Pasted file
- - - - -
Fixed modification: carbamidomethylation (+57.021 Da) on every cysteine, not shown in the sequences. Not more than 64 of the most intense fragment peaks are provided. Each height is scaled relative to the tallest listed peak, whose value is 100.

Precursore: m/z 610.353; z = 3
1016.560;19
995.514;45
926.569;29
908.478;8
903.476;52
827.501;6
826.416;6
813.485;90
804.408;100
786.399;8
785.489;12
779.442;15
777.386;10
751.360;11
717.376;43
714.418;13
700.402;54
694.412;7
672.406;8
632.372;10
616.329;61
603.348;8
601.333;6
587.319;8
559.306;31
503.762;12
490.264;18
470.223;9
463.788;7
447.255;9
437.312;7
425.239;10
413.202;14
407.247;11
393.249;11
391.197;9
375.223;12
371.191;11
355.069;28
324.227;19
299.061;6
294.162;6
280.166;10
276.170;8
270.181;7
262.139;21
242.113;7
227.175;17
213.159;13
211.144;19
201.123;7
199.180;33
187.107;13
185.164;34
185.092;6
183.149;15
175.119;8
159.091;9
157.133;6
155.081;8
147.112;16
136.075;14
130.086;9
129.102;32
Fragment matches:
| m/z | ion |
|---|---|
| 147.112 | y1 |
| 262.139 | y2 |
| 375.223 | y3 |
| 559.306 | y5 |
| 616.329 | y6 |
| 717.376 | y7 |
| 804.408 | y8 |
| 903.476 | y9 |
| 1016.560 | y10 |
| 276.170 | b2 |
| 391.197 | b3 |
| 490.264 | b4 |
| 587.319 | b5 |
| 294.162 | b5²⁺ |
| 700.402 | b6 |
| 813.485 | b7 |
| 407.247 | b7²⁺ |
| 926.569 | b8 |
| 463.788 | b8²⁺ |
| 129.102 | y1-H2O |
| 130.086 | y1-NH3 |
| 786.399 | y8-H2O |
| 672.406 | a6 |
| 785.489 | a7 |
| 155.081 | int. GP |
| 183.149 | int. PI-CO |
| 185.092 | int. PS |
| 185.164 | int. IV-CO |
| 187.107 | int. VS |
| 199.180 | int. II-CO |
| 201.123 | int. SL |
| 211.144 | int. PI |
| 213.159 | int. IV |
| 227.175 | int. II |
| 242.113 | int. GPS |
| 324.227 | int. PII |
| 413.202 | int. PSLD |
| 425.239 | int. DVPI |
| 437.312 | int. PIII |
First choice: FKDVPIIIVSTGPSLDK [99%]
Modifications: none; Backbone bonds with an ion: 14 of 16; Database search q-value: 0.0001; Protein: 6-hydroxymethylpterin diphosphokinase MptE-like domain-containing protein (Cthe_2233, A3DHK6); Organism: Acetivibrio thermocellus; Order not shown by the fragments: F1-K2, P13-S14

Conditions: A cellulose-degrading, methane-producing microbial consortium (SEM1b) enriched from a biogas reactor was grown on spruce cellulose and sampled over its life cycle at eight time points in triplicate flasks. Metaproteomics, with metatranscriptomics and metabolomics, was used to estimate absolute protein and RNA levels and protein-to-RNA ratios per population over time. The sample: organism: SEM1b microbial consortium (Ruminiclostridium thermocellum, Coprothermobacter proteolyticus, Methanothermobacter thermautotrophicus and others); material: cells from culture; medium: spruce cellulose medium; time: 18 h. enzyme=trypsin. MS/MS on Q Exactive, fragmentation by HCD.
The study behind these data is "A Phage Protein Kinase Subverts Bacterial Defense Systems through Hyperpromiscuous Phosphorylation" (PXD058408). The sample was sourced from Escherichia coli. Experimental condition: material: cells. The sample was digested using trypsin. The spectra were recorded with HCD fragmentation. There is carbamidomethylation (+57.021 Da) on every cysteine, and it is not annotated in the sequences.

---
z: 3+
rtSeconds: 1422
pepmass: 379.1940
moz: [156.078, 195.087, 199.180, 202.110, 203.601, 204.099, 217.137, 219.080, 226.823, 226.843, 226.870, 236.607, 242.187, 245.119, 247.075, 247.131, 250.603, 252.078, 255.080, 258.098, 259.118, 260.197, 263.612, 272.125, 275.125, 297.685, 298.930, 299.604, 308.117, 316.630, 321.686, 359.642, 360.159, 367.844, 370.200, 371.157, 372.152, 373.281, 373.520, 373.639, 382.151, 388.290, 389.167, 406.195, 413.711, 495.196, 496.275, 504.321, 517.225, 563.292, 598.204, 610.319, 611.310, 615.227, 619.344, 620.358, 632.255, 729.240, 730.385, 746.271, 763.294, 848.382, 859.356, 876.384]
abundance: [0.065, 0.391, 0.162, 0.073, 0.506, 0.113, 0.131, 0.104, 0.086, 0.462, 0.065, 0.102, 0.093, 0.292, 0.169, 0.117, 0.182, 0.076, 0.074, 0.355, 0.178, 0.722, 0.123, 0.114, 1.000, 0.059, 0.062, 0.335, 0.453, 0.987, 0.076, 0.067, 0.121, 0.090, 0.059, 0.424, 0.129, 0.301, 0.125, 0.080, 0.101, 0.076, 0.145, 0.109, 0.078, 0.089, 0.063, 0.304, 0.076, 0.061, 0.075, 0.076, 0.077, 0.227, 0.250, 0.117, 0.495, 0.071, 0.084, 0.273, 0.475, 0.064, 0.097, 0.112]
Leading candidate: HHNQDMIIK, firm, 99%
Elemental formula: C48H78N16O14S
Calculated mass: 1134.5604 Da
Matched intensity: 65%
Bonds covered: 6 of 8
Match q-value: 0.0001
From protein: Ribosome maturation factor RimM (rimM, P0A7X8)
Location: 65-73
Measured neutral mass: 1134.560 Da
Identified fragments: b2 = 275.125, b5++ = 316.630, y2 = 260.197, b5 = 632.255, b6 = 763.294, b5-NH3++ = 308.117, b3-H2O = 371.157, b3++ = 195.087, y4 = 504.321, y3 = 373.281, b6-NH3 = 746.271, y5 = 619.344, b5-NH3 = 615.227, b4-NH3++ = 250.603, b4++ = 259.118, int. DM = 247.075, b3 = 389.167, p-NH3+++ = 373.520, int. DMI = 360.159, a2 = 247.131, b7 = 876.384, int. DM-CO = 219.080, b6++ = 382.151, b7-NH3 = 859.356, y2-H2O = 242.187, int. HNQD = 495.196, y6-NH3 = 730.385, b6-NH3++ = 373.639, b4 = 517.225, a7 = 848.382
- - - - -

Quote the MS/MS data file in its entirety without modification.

Fixed modification: carbamidomethylation (+57.021 Da) on every cysteine, not shown in the sequences. Not more than 64 of the most intense fragment peaks are provided. Each height is scaled relative to the tallest listed peak, whose value is 100.

Precursore: m/z 610.353; z = 3
1016.560;19
995.514;45
926.569;29
908.478;8
903.476;52
827.501;6
826.416;6
813.485;90
804.408;100
786.399;8
785.489;12
779.442;15
777.386;10
751.360;11
717.376;43
714.418;13
700.402;54
694.412;7
672.406;8
632.372;10
616.329;61
603.348;8
601.333;6
587.319;8
559.306;31
503.762;12
490.264;18
470.223;9
463.788;7
447.255;9
437.312;7
425.239;10
413.202;14
407.247;11
393.249;11
391.197;9
375.223;12
371.191;11
355.069;28
324.227;19
299.061;6
294.162;6
280.166;10
276.170;8
270.181;7
262.139;21
242.113;7
227.175;17
213.159;13
211.144;19
201.123;7
199.180;33
187.107;13
185.164;34
185.092;6
183.149;15
175.119;8
159.091;9
157.133;6
155.081;8
147.112;16
136.075;14
130.086;9
129.102;32
Fragment matches:
| m/z | ion |
|---|---|
| 147.112 | y1 |
| 262.139 | y2 |
| 375.223 | y3 |
| 559.306 | y5 |
| 616.329 | y6 |
| 717.376 | y7 |
| 804.408 | y8 |
| 903.476 | y9 |
| 1016.560 | y10 |
| 276.170 | b2 |
| 391.197 | b3 |
| 490.264 | b4 |
| 587.319 | b5 |
| 294.162 | b5²⁺ |
| 700.402 | b6 |
| 813.485 | b7 |
| 407.247 | b7²⁺ |
| 926.569 | b8 |
| 463.788 | b8²⁺ |
| 129.102 | y1-H2O |
| 130.086 | y1-NH3 |
| 786.399 | y8-H2O |
| 672.406 | a6 |
| 785.489 | a7 |
| 155.081 | int. GP |
| 183.149 | int. PI-CO |
| 185.092 | int. PS |
| 185.164 | int. IV-CO |
| 187.107 | int. VS |
| 199.180 | int. II-CO |
| 201.123 | int. SL |
| 211.144 | int. PI |
| 213.159 | int. IV |
| 227.175 | int. II |
| 242.113 | int. GPS |
| 324.227 | int. PII |
| 413.202 | int. PSLD |
| 425.239 | int. DVPI |
| 437.312 | int. PIII |
First choice: FKDVPIIIVSTGPSLDK [99%]
Modifications: none; Backbone bonds with an ion: 14 of 16; Database search q-value: 0.0001; Protein: 6-hydroxymethylpterin diphosphokinase MptE-like domain-containing protein (Cthe_2233, A3DHK6); Organism: Acetivibrio thermocellus; Order not shown by the fragments: F1-K2, P13-S14

Conditions: A cellulose-degrading, methane-producing microbial consortium (SEM1b) enriched from a biogas reactor was grown on spruce cellulose and sampled over its life cycle at eight time points in triplicate flasks. Metaproteomics, with metatranscriptomics and metabolomics, was used to estimate absolute protein and RNA levels and protein-to-RNA ratios per population over time. The sample: organism: SEM1b microbial consortium (Ruminiclostridium thermocellum, Coprothermobacter proteolyticus, Methanothermobacter thermautotrophicus and others); material: cells from culture; medium: spruce cellulose medium; time: 18 h. enzyme=trypsin. MS/MS on Q Exactive, fragmentation by HCD.
The study behind these data is "A Phage Protein Kinase Subverts Bacterial Defense Systems through Hyperpromiscuous Phosphorylation" (PXD058408). The sample was sourced from Escherichia coli. Experimental condition: material: cells. The sample was digested using trypsin. The spectra were recorded with HCD fragmentation. There is carbamidomethylation (+57.021 Da) on every cysteine, and it is not annotated in the sequences.

---
z: 3+
rtSeconds: 1422
pepmass: 379.1940
moz: [156.078, 195.087, 199.180, 202.110, 203.601, 204.099, 217.137, 219.080, 226.823, 226.843, 226.870, 236.607, 242.187, 245.119, 247.075, 247.131, 250.603, 252.078, 255.080, 258.098, 259.118, 260.197, 263.612, 272.125, 275.125, 297.685, 298.930, 299.604, 308.117, 316.630, 321.686, 359.642, 360.159, 367.844, 370.200, 371.157, 372.152, 373.281, 373.520, 373.639, 382.151, 388.290, 389.167, 406.195, 413.711, 495.196, 496.275, 504.321, 517.225, 563.292, 598.204, 610.319, 611.310, 615.227, 619.344, 620.358, 632.255, 729.240, 730.385, 746.271, 763.294, 848.382, 859.356, 876.384]
abundance: [0.065, 0.391, 0.162, 0.073, 0.506, 0.113, 0.131, 0.104, 0.086, 0.462, 0.065, 0.102, 0.093, 0.292, 0.169, 0.117, 0.182, 0.076, 0.074, 0.355, 0.178, 0.722, 0.123, 0.114, 1.000, 0.059, 0.062, 0.335, 0.453, 0.987, 0.076, 0.067, 0.121, 0.090, 0.059, 0.424, 0.129, 0.301, 0.125, 0.080, 0.101, 0.076, 0.145, 0.109, 0.078, 0.089, 0.063, 0.304, 0.076, 0.061, 0.075, 0.076, 0.077, 0.227, 0.250, 0.117, 0.495, 0.071, 0.084, 0.273, 0.475, 0.064, 0.097, 0.112]
Leading candidate: HHNQDMIIK, firm, 99%
Elemental formula: C48H78N16O14S
Calculated mass: 1134.5604 Da
Matched intensity: 65%
Bonds covered: 6 of 8
Match q-value: 0.0001
From protein: Ribosome maturation factor RimM (rimM, P0A7X8)
Location: 65-73
Measured neutral mass: 1134.560 Da
Identified fragments: b2 = 275.125, b5++ = 316.630, y2 = 260.197, b5 = 632.255, b6 = 763.294, b5-NH3++ = 308.117, b3-H2O = 371.157, b3++ = 195.087, y4 = 504.321, y3 = 373.281, b6-NH3 = 746.271, y5 = 619.344, b5-NH3 = 615.227, b4-NH3++ = 250.603, b4++ = 259.118, int. DM = 247.075, b3 = 389.167, p-NH3+++ = 373.520, int. DMI = 360.159, a2 = 247.131, b7 = 876.384, int. DM-CO = 219.080, b6++ = 382.151, b7-NH3 = 859.356, y2-H2O = 242.187, int. HNQD = 495.196, y6-NH3 = 730.385, b6-NH3++ = 373.639, b4 = 517.225, a7 = 848.382